A split jury Thursday decided the case of Anna Alaburda versus the Thomas Jefferson School of Law, and it came down on the side of the school, the San Diego Union-Tribune reports. Alaburda, 37, sued the nonprofit California school in 2011, claiming it fudged post-graduation employment numbers. She said those figures lured her to attend, but she ended up with excess of $150,000 in student debt and without a job, even though she graduated near the top of her 2008 class and passed the bar on her first try. The jury rejected her suit's claims with a 9-3 vote, with at least one juror noting Alaburda's decision to turn down a law firm's 2008 job offer swayed his decision. She said she rejected the job because she believed it to be a predatory firm that took advantage of consumers; she still hasn't found a full-time salaried position as a lawyer.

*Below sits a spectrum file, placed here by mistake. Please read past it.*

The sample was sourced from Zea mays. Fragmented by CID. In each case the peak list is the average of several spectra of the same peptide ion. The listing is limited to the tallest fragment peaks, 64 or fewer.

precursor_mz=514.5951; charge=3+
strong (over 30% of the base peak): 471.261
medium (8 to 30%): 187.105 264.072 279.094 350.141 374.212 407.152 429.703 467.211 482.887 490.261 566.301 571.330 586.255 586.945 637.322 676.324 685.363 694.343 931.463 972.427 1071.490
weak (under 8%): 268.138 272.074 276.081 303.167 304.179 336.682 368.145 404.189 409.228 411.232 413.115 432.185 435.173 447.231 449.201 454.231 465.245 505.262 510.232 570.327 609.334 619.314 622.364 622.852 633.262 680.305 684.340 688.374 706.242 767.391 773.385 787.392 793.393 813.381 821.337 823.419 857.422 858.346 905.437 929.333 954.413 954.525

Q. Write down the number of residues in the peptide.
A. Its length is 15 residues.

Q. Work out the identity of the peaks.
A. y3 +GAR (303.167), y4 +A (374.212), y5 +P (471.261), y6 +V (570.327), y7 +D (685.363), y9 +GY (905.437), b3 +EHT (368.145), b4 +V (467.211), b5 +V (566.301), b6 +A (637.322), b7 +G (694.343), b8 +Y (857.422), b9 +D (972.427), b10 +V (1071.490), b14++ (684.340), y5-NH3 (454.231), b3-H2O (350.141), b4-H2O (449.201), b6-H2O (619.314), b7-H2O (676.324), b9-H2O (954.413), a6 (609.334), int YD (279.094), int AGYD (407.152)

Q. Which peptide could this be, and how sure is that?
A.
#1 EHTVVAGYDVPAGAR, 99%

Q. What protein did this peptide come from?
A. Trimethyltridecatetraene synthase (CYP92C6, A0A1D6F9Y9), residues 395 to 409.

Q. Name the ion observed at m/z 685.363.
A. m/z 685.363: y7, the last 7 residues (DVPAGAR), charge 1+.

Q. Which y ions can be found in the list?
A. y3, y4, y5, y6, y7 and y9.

Prominent among Alaburda's arguments was a US News and World Report ranking of law schools that placed Thomas Jefferson's grad employment rate around the same as other law schools, claiming more than 80% of its grads found jobs within nine months, per the New York Times. But the jobs it counted included those not tied to the study of law, including work in salons, restaurants, or even selling tractors—a data-compilation process one juror called "appalling," per the Union-Tribune. However, the stats were correct in the 2004 and 2005 editions Alaburda had read, and the judge advised the jury to consider only those editions. The school's lawyer conceded "isolated mistakes" and "clerical errors" with the school's data collection but noted there was no evidence the school actually lied, the AP reports. (Read more lawsuit stories.)